Source: Daily Guide
Age at first sex in some districts in Ghana is now as low as eight (8) years with both girls and boys keeping up to five concurrent sexual partners, a new study by the Alliance for Reproductive Health Rights (ARHR), has revealed.
The study carried out in four districts – Komenda-Edina-Eguafo-Abirem (KEEA)and Agona East in the Central Region and Bongo and Builsa districts in the Upper East Region, was the third in a series under the ARHR’s Citizens Health Accountability Project that aims to produce a participatory monitoring report based on beneficiaries’ perspective on progress towards achieving MDGs 4 and 5 (infant and maternal mortality respectively).
The ARHR, a network of local non-government organizations promoting a rights-based approach to sexual reproductive health, launched the qualitative study report on Wednesday in Accra reviewed by Hajia Alima Mahama, former Minister of Women and Children’s Affairs, now an independent consultant on health issues.
The report said the fear of impregnating girls forced boys to negotiate the use of condoms, adding in some cases the girls resorted to paracetamol with other mixtures to avoid pregnancy.
Mr Patrick Apoya, the lead researcher for the ARHR, presenting the findings to stakeholders of the health sector in Accra, said the first sex at age eight was recorded in the KEER District compared to between 11 and 14 years in the other districts.
In Builsa, he said, female adolescents had two or three concurrent sexual partners, and the fear of disappointment by the boys accounted for the multiple sexual relationships. “In terms of negotiation, girls never talk about sex,” he said, adding that the decision to have sex or use contraceptive was a decision mostly for the boys in the district.
At Agona East, the average age at first sexual intercourse is 12 years with the average number of concurrent sexual partners being between three and four. The reasons, Mr Apoya said, included monetary gain, possible replacement, need for material things, boyfriends not being able to provide for their ‘partners’ and for security reasons in case a ‘partner’ decides to leave.
In terms of practicing safe sex, Mr Apoya said most of them negotiated for the withdrawal and condom use methods of avoiding pregnancy.
The report quoted one participant in the focused group discussion of the study who said: “when you have more than one boy, you could get GH¢2.00 each from the four (in her case) and ensures you always get what you want”.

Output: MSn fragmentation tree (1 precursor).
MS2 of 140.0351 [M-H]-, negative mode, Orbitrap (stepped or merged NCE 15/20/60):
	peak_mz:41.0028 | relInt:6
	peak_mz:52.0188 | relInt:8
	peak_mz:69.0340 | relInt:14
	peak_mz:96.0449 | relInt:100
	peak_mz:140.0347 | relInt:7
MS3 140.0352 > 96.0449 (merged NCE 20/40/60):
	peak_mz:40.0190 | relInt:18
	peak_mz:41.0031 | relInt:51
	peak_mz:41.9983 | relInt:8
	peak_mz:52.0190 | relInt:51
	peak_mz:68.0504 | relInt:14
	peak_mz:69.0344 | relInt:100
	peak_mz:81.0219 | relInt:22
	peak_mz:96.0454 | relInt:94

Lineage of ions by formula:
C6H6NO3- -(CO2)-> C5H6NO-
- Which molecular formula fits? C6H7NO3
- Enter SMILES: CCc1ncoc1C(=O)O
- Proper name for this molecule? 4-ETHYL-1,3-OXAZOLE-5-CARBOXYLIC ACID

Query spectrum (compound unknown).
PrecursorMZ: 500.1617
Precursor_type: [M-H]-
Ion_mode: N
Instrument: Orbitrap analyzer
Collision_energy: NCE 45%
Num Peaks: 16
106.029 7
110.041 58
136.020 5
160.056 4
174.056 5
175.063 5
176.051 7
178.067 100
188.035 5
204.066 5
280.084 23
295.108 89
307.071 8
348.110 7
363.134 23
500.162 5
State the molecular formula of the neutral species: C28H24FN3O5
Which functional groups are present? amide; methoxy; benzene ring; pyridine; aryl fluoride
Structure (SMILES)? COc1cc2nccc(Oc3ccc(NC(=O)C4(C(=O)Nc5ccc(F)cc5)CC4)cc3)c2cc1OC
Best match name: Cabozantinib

Another female participant noted: “Sometimes you have a boy you love but he cannot provide for you, so we go in for another whose responsibility is to provide for you”.
On teenage pregnancy, the report says the incidence is increasing in KEEA, Agona East and Builsa districts where girls are lured into sex at an early stage without the requisite knowledge on contraception.
Meanwhile, at the Bongo District, the incidence of teenage pregnancies seems to be reducing.
In the KEEA District, a total of 821 cases of teenage pregnancy representing 17.5% were recorded in 2011 compared to 793 cases in 2010 representing 17% of antenatal care registrants. Out of this number, 13 were between the ages of 10 –14 years (early teens) as against 10 recorded in 2010.
Presenting the recommendations of the study, Mr Apoya said adolescent health issues were not adequately mainstreamed across the full spectrum of health care delivery.
This, he said, required approaches that involve parents, teachers and the adolescents themselves to create the needed impact and added that it should not be treated as an issue for the health sector alone.
He said health facilities could do more to make adolescent corners work better than it was currently in order to bring them (adolescents) closer to health care providers, and an effective bridge towards adolescent counseling.
Mr Apoya indicated also that inadequate economic support to adolescent girls had compromised their ability to negotiate safe sex. “In the absence of an immediate solution to this, psychosocial counseling would be an important factor towards empowering adolescent girls to negotiate safe sex all the time.”